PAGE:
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OFT investigating ‘free’ games over child concerns

The UK’s Office of Fair Trading (OFT) is investigating whether children are being unfairly pressured or encouraged to buy additional content for free-to-play web and app-based games. The London-based regulator has contacted companies offering free games supported by microtransactions in a bid to gather information on in-game marketing to kids and determine whether they're acting entirely within the law.

In particular, the OFT said it’s investigating whether these games “include 'direct exhortations' to children - a strong encouragement to make a purchase, or to do something that will necessitate making a purchase, or to persuade their parents or other adults to make a purchase for them”. The practice is unlawful under the Consumer Protection (from Unfair Trading) Regulations 2008.

Cavendish Elithorn, OFT senior director for goods and consumer, said: “The OFT is not seeking to ban in-game purchases, but the games industry must ensure it is complying with the relevant regulations so that children are protected. We are speaking to the industry and will take enforcement action if necessary.”

The OFT has also called for parents and consumer groups to contact it with information about what they believe to be misleading or commercially aggressive practices in this field.

Earlier this year in the US, Apple agreed to settle a lawsuit brought against the company in 2011 by parents who said their children had racked up significant credit card charges while playing supposedly free games. The iPhone maker subsequently added a prominent "Offers In-App Purchases" warning to freemium apps on its digital marketplace.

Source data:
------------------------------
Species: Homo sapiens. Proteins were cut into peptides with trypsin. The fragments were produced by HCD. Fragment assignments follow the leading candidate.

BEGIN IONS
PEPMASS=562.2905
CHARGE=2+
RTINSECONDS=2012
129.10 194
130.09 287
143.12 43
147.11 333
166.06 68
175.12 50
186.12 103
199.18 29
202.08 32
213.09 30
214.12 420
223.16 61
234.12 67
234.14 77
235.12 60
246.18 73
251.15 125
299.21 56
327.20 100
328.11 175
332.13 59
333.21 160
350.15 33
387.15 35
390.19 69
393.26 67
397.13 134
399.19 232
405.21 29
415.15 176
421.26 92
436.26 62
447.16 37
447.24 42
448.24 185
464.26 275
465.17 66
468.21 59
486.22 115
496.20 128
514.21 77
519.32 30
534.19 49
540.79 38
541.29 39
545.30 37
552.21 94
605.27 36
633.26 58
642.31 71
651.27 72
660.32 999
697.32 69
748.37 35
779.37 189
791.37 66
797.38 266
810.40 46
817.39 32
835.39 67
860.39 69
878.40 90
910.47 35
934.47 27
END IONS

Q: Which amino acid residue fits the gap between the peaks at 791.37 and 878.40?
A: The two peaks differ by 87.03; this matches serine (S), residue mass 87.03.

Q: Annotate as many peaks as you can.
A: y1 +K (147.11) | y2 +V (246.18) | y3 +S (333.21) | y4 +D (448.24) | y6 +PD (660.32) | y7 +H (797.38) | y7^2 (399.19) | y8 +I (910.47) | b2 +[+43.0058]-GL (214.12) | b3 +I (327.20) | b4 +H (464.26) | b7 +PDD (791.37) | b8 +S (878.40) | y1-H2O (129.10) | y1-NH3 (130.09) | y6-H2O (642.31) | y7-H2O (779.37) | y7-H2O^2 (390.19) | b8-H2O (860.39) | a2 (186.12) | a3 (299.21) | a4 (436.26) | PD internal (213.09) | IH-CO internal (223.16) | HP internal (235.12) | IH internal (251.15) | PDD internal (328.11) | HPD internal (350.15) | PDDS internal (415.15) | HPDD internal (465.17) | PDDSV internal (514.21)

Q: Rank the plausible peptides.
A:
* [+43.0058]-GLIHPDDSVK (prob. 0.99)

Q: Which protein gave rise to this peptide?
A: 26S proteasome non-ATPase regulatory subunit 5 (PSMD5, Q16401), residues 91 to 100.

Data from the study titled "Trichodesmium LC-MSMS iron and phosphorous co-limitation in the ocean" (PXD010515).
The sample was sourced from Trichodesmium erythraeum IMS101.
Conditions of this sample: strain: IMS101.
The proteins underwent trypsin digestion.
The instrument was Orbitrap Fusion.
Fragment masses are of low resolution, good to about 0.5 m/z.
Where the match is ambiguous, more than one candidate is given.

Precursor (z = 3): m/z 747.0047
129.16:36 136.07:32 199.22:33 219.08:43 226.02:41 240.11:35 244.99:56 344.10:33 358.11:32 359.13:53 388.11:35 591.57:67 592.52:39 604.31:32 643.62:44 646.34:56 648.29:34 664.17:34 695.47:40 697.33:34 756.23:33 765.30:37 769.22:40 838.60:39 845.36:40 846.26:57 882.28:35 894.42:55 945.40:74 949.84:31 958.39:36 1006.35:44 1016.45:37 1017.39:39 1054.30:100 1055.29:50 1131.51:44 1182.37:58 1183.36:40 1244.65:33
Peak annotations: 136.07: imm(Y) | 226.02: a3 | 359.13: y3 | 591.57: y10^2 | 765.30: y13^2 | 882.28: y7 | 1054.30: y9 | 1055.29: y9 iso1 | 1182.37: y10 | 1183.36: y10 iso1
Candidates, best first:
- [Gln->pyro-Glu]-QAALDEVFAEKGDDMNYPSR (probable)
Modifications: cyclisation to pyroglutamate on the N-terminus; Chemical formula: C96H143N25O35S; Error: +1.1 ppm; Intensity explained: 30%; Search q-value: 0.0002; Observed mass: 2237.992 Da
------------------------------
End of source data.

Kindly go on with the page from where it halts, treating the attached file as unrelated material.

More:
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3 comments

  • Darkhawk - April 12, 2013 1:54 p.m.

    FINALLY
  • JarkayColt - April 12, 2013 11:36 a.m.

    I very much expect them to take some issue with at least something. I can't say much for web-based games as I hardly try them, but most free mobile games I've tried have absolutely wretchedly intrusive and nagging ads for in game purchases and other such nonsense. By which I mean, most of the games will persist in trying to make you part with your money. Sure, that's how these things work, but it just kills any potential fun. As a general rule of thumb I avoid any game in GooglePlay's highest grossing section which is marked free because, well, alarm bells. Whether or not they're "aggressive" or "misleading" is fairly subjective though.
  • winner2 - April 12, 2013 10:03 a.m.

    This reminds me of my 10 year old brother. When he was 8, our dad let him get free games with his iTunes account. My brother got "tapfish" I think, but blew over 100$ in a day on in game "fish bucks" with my dad's account. Kids are deviousz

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